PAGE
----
Amazing Sweets, Food Musings
comments 3

Tips for Cut-Out Cookies and Austrian Cinnamon Stars

gluten-free cinnamon stars

Gluten-free homemade cinnamon stars and circles make festive cut-out cookies./

Whenever I make the gluten-free, cut-out cookies Austrian Cinnamon Stars, I think of my late father. Although he was neither an ardent cook nor baker, every holiday season he and I spent at least one night in the kitchen baking and decorating cut-out Christmas cookies. The tricks he employed to ensure beautiful holiday sweets are ones that I use to this day.

If making the aforementioned Austrian cinnamon stars and any other cut-out cookies possessing a soft, sticky texture, I refrigerate the dough for at least 30 minutes before rolling it out. After mixing the ingredients for the cookie dough, I shape it into a ball, cover it with plastic wrap and refrigerate until firm, about 30 minutes. Depending on the size and tackiness of the dough, it may need to stay in the fridge for a little longer or shorter. No matter what, it shouldn’t get cold and stiff. If it reaches that stage, it’ll be difficult to roll and cut.

soft, rich, sticky dough

A soft, rich and sticky dough should be chilled before being rolled out.

Another trick that my father taught me was that, to stop cookie dough from sticking to the rolling pin, use a piece of parchment or wax paper as my work surface and, in the case of Austrian cinnamon stars, dust confectioner’s sugar over it. Plop the dough in the center of the work surface, sprinkle more confectioner’s sugar — or flour, if making other cookies — over the top and place another piece of parchment or wax paper on top of that. Roll out the dough to the desired thickness. Once that’s accomplished, chill it slightly before cutting out the cookies. Note that the rolled out dough stays between the papers until it’s ready to be cut.

An assortment of cookie cutters

An assortment of cookie cutters

One problem that my dad and I encountered early on in our annual baking stint was getting a perfectly shaped cookie safely onto the baking sheet. Perhaps it was the meticulous engineer or hobbyist woodworker in him but my father would painstakingly run a sharp paring knife around the cookie cutter before lifting it from the dough. He would then do the same around the interior of the cutter, loosening the dough from the form. A slight tap on the side or top of the cutter and the cookie fell gently onto the greased baking sheet. This took time and perseverance but our snowmen, Santas and candy canes were all uniform in size and shape.

Since I lack my late father’s patience and precision, I use a different trick, one that he might appreciate. I keep my tools clean and cool. Before cutting out cookies, I run my cutters under cold water. After drying, they’re ready to go. If any dough starts to collect around the rims, I wash them under cold, running water again. I follow this practice not only for Austrian cinnamon stars but also for any other cut-out cookie that I make.

I mentioned Austrian cinnamon stars in an earlier post on what to eat at European Christmas markets. Known in Austria as zimtsterne, these star-shaped, cut-out cookies contain ground almonds, cinnamon, egg whites, confectioner’s and cherry liqueur. They are a lovely sweet and a perfect way to employ all of my father’s techniques.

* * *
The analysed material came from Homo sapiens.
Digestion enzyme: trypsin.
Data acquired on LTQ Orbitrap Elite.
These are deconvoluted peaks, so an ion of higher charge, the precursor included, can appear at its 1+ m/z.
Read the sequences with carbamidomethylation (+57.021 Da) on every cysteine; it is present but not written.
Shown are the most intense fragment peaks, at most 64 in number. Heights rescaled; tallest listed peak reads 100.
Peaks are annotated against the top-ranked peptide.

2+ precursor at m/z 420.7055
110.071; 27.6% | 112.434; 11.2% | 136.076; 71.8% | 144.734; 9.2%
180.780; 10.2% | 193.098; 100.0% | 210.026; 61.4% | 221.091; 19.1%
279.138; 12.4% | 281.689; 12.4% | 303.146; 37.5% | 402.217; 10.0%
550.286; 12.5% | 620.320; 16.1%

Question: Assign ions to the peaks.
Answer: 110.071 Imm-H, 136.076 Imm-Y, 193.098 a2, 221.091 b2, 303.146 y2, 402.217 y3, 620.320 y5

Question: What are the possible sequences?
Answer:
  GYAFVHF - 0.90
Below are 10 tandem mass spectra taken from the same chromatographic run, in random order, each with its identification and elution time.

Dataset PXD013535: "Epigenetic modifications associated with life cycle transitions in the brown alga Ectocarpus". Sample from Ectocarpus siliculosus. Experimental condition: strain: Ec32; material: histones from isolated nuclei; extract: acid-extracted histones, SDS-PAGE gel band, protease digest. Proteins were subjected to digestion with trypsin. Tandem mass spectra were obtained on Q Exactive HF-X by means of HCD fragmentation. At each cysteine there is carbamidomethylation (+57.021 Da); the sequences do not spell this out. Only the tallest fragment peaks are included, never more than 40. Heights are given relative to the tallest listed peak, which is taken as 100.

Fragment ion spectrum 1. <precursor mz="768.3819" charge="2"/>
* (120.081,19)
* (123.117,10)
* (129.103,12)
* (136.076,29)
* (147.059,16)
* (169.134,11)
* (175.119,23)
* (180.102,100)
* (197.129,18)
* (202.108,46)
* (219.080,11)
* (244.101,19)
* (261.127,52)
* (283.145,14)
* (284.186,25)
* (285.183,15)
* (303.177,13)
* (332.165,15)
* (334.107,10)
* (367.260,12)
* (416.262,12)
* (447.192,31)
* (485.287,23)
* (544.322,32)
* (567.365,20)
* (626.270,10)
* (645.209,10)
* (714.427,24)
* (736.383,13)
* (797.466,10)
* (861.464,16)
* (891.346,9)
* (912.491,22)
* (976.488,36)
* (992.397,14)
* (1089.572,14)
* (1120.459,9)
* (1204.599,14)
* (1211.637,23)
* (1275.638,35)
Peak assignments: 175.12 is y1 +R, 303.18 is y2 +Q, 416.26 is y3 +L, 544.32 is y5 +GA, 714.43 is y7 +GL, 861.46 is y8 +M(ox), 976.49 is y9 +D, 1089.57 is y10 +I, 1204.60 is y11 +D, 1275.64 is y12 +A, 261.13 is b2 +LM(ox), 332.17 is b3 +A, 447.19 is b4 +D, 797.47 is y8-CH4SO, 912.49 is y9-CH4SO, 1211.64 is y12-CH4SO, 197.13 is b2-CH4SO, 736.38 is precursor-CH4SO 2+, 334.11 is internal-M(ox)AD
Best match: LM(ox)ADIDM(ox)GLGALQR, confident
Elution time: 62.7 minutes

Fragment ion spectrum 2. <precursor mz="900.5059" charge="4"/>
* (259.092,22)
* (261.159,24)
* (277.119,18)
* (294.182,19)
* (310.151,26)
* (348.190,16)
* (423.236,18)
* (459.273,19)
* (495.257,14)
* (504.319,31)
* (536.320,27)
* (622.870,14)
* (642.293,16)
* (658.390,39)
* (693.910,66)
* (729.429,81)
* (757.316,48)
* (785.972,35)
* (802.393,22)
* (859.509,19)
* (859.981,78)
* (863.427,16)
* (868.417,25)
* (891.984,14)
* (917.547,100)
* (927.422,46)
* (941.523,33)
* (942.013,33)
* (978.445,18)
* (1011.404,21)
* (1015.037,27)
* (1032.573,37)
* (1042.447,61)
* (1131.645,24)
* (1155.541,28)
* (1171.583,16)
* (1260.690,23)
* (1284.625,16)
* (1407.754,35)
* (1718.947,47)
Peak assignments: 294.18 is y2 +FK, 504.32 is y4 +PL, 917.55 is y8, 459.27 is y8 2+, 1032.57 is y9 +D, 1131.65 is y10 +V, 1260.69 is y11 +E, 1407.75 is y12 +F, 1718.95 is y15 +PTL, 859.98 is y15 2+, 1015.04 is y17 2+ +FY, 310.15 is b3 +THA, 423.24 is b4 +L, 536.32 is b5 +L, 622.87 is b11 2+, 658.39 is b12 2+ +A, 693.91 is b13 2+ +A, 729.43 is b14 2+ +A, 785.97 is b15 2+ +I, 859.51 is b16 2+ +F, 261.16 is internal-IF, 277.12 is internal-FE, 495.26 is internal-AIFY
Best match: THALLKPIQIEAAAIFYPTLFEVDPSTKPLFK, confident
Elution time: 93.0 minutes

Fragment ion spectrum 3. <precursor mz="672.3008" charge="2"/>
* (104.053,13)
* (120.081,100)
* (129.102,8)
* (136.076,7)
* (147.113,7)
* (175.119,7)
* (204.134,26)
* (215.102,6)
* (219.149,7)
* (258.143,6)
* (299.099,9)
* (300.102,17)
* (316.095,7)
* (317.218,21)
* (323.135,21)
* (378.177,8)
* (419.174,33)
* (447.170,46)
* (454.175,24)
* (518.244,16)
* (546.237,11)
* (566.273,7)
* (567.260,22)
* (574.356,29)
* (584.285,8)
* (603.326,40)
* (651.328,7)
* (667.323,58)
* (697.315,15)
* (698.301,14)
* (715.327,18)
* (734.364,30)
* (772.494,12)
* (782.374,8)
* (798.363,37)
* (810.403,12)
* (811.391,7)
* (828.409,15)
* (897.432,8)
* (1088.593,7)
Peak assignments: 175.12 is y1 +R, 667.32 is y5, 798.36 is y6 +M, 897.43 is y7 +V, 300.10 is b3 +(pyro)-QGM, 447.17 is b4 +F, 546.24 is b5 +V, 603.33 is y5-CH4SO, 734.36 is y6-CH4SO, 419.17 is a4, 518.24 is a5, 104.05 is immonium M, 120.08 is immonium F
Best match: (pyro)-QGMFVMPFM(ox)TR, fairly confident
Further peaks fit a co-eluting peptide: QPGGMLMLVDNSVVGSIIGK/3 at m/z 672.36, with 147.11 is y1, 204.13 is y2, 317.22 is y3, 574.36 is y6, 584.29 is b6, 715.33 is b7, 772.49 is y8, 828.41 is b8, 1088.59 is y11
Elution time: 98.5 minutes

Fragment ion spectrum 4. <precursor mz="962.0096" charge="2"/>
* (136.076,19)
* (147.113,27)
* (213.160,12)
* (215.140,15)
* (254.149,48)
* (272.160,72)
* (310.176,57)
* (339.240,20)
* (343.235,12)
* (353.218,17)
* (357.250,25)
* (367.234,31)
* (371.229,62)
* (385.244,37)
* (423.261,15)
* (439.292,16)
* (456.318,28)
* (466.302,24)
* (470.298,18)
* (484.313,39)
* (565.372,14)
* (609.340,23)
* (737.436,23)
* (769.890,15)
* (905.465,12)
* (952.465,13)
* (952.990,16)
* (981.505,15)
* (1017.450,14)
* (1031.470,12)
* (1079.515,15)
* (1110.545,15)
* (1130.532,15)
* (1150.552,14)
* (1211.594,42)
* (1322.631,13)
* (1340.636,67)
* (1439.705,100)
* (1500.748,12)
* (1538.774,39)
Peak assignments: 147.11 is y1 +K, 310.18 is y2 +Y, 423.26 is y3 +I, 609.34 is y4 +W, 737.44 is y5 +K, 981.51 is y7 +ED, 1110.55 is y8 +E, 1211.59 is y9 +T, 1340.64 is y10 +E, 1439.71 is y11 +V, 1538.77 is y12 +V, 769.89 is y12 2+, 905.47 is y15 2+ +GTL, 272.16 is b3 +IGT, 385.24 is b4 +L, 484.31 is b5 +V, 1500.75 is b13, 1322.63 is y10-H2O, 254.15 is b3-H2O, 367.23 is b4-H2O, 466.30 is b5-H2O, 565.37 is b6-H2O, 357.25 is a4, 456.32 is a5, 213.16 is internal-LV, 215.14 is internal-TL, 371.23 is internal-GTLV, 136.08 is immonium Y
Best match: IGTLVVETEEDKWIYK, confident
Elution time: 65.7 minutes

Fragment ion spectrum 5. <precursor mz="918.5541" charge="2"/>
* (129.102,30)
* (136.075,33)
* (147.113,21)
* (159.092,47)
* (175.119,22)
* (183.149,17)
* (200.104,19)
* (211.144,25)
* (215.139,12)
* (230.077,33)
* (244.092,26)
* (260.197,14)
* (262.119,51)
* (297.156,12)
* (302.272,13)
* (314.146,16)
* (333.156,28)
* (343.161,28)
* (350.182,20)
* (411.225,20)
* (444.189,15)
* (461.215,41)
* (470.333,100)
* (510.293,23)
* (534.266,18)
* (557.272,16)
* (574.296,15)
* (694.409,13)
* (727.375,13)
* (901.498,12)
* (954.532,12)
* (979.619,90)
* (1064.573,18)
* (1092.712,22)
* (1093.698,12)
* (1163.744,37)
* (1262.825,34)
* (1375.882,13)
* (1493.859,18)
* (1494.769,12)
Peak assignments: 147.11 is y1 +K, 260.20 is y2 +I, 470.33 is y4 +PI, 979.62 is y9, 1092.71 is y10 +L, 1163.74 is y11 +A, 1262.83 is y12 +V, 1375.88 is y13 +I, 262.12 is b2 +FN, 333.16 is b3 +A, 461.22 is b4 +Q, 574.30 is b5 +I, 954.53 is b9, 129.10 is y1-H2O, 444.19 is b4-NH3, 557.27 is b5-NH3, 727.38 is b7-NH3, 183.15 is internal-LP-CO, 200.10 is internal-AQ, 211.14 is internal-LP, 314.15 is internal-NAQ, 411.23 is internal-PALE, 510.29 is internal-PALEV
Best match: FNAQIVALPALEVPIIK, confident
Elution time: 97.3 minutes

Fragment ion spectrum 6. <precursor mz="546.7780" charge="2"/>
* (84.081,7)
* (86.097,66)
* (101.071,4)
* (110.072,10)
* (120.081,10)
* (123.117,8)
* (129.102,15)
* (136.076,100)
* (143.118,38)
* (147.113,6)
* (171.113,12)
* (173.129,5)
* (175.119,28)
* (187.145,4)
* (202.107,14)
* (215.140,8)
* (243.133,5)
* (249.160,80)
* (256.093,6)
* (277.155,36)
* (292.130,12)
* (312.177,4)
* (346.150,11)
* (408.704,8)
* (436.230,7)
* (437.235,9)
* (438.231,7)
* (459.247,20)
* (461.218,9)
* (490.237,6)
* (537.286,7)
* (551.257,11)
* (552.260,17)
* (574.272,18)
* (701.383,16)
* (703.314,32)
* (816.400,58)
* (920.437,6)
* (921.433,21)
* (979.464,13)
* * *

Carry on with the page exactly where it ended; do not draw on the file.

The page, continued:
AUSTRIAN CINNAMON STARS (ZIMTSTERNE)

Makes approximately 3 dozen cookies

2 large egg whites
1 1/2 cups confectioner’s sugar, sifted, plus more for dusting
2 cups ground almonds
2 teaspoons ground cinnamon
1 1/2 teaspoons kirsch
Pinch nutmeg
Pinch salt

In medium bowl beat the egg whites until soft peaks form. Once you have soft peaks, slowly add the confectioner’s sugar, beating with each addition until the mixture is smooth and glossy.

Spoon out 1/3 cup of sugary egg whites, place in another bowl and set aside. You will use this later to ice your cookies.

Fold the almonds, cinnamon, kirsch, nutmeg and salt into the remaining . When the ingredients are fully incorporated, you will have a sticky dough. Cover it with plastic wrap and refrigerate for a minimum of 30 minutes.

Preheat the oven to 350 degrees Fahrenheit. Line two baking sheets with parchment paper. Dust a clean work surface with confectioner’s sugar.

Place the dough on the dusted work surface. Sprinkle more confectioner’s sugar on top of the dough to make it less sticky.

Lay a large piece of parchment paper over the sugar-dusted dough. Using a rolling pin, roll out the dough to about 1/4-inch thickness.

Remove the parchment paper. Using a star-shaped cookie cutter, cut out the cookies and place them on the parchment-lined baking sheets. If at any point the cookie cutter becomes caked in dough, rinse it off under cold, running water.

Spread a thin layer of leftover meringue over each cookie. If the meringue icing has hardened and is difficult to spread, add a drop or two of water to the mixture and stir until well combined. Continue spreading over the cookies until all the stars are iced.

Bake the cookies for 10 to 13 minutes or until the icing has set but has not begun to brown. Remove the cookies from the oven and allow them to cool for 5 minutes. Remove them from the baking sheets and cool completely on wire racks before storing in airtight containers.

3 Comments

  1. Elizabeth says

    Thank you for the tips on improving the shape of cookies when using a cookie cutter. Perfect timing as I want to start to make Christmas cookies today.

    • Kathy Hunt says

      Due to the absence of butter and the presence of egg whites these cookies will be chewy rather than crispy. So, yes, your cookies turned out just right.

Leave a Reply

Your email address will not be published. Required fields are marked *